up too many issues and too much ground to republicans, who continue the same old drum. where people are physically conservative, we have the largest deficit in the history of the country, and growing every day. these republicans of today, the donald trump republicans, are busting the budget, getting involved in many, many foreign affairs we should not be involved in. we are getting ready to have a word with iran, if he has his way. those are not values that most south carolina told. david: nobody i would better talk to then you for democratic advice in south carolina. thank you. the man about to become the recipient of the presidential medal of freedom, arthur laffer. this is bloomberg. ♪
award in the united states, given in recognition for especially meritorious contribution to the united states. this year, the president will bestow it to our next guest, arthur laffer, former reagan economic advisor. to beffer is supposed coming to us from nashville, tennessee, but i'm told we just lost his shop. can you hear me by any chance? the problem is we are having trouble seeing you. must be some bad weather down there. dr. laffer, start out with a trump administration's record on growth. he said he wanted to be progrowth, pro-jobs. how has he done compared to his predecessors? [indiscernible] we are only here are some of what you have to say, but we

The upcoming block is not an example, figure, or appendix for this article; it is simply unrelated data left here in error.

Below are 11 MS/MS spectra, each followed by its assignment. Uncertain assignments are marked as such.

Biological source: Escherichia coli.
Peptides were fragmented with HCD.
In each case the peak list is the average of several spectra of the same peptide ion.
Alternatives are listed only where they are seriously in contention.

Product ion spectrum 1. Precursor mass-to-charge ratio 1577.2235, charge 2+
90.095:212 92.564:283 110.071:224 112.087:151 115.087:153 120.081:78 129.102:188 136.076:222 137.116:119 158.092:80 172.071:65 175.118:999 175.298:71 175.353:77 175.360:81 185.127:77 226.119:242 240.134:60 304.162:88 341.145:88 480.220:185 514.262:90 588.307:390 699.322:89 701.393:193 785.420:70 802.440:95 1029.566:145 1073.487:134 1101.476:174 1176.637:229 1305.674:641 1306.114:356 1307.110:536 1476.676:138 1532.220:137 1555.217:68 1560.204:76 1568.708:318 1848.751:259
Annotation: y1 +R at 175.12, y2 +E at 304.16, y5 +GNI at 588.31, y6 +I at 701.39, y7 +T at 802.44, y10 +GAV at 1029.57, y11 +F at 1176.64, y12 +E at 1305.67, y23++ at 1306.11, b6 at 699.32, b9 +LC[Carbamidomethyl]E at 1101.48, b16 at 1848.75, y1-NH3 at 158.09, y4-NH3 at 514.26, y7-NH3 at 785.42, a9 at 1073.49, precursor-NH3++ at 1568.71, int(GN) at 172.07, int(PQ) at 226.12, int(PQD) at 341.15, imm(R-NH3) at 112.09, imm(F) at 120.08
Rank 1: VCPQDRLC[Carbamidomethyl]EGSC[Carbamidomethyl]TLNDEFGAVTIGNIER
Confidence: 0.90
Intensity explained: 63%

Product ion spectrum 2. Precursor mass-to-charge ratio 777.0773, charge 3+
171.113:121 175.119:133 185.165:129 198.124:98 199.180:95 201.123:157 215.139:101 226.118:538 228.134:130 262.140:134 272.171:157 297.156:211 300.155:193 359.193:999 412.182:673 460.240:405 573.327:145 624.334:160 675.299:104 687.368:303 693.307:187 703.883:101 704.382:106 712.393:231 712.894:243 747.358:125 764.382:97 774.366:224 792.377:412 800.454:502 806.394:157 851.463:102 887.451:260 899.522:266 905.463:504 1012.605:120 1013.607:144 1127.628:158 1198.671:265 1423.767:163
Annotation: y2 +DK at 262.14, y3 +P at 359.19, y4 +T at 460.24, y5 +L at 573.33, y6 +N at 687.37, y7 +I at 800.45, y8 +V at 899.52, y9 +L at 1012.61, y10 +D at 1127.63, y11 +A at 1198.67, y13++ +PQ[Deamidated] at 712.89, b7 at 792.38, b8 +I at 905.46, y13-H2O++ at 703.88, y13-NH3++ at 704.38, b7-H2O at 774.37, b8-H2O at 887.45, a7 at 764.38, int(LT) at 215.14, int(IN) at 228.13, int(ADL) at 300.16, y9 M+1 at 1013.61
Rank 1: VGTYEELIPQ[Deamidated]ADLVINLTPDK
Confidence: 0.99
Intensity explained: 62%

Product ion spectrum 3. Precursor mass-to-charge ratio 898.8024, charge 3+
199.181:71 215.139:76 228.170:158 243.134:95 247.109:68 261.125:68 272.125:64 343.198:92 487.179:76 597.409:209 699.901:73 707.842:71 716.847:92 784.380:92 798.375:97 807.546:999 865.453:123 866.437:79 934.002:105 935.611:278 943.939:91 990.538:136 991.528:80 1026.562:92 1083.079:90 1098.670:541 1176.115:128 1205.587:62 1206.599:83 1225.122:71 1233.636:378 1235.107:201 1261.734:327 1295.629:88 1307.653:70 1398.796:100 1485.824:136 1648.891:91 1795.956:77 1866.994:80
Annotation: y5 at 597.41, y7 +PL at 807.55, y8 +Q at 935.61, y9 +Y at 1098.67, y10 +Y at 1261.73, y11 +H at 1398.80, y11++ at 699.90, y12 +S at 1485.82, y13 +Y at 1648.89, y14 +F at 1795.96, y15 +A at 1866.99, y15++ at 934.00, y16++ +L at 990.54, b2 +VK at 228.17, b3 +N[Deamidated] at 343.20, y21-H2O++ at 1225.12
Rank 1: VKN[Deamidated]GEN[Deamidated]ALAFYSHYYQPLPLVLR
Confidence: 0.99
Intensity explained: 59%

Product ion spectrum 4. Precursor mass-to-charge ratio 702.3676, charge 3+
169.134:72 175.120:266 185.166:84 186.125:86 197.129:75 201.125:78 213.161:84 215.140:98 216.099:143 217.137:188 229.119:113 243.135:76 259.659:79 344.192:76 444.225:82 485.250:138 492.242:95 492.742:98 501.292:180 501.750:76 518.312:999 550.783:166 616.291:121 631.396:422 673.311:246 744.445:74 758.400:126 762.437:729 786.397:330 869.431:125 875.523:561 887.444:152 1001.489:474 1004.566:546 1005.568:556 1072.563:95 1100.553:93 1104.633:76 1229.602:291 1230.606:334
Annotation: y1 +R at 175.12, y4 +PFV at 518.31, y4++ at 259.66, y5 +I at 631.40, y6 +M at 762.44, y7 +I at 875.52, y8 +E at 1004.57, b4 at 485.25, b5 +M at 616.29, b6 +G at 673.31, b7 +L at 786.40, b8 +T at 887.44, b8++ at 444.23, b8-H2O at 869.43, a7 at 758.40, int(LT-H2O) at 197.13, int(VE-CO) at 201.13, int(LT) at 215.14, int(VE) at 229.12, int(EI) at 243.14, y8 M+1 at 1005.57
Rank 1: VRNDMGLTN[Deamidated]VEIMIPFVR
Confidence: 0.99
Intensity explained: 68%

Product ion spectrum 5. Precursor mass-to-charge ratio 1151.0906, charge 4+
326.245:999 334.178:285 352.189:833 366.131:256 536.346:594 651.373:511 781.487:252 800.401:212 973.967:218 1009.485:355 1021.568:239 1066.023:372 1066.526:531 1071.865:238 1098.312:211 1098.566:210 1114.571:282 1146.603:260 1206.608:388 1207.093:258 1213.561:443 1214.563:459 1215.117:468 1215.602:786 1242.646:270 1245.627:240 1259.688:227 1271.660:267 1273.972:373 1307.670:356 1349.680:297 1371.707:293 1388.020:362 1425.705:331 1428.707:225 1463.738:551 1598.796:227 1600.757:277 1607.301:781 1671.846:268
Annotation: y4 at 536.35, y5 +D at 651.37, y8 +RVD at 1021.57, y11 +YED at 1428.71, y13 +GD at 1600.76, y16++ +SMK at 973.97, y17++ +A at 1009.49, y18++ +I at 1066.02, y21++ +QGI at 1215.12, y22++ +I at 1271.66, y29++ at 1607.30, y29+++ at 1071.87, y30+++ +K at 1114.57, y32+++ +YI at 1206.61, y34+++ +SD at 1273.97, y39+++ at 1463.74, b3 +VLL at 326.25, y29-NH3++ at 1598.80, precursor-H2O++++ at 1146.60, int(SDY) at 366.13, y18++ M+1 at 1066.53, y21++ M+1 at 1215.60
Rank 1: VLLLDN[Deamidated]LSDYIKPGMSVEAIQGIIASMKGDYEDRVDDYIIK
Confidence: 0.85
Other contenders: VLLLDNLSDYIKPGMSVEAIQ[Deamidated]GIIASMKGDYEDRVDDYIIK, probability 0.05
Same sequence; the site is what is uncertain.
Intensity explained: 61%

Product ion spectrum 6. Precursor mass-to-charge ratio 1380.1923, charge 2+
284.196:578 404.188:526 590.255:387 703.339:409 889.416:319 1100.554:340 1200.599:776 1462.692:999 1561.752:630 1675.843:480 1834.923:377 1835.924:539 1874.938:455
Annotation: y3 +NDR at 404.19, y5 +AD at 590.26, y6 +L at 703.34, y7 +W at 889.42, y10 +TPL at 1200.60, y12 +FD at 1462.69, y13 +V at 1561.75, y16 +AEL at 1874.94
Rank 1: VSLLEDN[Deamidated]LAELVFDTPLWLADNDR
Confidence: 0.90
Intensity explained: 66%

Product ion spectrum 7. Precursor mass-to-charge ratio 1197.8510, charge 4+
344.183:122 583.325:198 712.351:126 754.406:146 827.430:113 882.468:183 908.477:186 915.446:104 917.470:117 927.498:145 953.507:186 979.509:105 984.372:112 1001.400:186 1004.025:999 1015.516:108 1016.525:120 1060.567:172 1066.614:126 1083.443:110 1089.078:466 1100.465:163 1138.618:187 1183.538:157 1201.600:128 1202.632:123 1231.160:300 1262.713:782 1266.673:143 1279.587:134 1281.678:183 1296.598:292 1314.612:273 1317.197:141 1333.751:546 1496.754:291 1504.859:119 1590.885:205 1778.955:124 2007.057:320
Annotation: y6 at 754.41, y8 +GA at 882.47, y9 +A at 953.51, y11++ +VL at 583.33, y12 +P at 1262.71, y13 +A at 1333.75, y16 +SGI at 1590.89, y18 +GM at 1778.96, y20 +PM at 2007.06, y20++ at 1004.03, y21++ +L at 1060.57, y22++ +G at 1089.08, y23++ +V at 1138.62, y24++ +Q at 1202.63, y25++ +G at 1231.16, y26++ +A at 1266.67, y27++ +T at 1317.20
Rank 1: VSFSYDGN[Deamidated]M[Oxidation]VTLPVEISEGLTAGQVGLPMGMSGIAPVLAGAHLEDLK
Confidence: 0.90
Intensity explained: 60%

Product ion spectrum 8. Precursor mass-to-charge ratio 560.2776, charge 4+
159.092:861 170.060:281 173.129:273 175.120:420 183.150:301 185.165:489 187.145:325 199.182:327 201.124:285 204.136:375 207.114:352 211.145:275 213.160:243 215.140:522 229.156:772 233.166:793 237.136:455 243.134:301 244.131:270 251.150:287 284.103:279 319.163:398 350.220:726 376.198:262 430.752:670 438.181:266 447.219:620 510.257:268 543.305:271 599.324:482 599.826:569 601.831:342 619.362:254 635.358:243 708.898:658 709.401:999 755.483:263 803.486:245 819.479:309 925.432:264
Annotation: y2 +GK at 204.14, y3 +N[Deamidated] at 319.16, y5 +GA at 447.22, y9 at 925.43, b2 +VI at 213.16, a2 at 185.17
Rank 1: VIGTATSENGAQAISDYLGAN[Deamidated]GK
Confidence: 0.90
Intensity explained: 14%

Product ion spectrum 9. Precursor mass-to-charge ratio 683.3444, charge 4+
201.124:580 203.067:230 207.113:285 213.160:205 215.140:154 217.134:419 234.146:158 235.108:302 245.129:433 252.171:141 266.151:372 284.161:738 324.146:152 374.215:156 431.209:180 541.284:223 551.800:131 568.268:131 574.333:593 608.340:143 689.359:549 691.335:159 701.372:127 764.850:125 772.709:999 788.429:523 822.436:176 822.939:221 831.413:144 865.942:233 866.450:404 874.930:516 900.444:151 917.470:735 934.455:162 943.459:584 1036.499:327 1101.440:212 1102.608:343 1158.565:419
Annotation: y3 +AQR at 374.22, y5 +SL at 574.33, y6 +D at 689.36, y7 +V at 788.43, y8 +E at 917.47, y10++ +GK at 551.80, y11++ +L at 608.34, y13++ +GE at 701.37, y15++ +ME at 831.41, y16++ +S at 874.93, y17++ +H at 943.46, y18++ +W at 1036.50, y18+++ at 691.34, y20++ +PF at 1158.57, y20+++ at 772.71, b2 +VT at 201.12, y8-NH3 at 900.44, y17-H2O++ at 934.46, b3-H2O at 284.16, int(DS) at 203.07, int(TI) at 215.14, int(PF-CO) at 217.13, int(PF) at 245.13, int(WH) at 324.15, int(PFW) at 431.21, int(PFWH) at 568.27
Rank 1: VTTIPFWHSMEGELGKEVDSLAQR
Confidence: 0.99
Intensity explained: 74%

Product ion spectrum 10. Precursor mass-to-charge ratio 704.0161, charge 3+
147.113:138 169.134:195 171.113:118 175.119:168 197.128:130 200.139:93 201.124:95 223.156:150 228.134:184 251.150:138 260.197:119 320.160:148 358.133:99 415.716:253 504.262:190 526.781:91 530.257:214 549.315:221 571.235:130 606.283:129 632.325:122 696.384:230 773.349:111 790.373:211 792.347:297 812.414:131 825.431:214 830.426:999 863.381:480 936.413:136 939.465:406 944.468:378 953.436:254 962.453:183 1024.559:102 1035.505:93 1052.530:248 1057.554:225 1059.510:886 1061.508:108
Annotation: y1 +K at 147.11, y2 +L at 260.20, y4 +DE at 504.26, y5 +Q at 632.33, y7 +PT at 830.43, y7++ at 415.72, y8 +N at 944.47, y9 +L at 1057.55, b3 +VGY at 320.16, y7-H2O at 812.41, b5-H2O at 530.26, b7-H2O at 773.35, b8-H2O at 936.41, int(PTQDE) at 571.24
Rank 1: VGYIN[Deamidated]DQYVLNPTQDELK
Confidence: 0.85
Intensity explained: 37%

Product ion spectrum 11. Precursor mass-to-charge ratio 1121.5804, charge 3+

david: this is "balance of power" on bloomberg television. i'm david westin. the paris air show got underway today. front and center other challenges boeing is facing because of the 737 max situation. the company is trying to assure customers that the aircraft will return to the skies safely. earlier, we spoke to the ceo. >> first of all, we are focused on safe day. that is the paramount focus, the tone for the entire show. we are making progress on bringing the max back up, working through the simulation this week. we hope to schedule a certification flight shortly,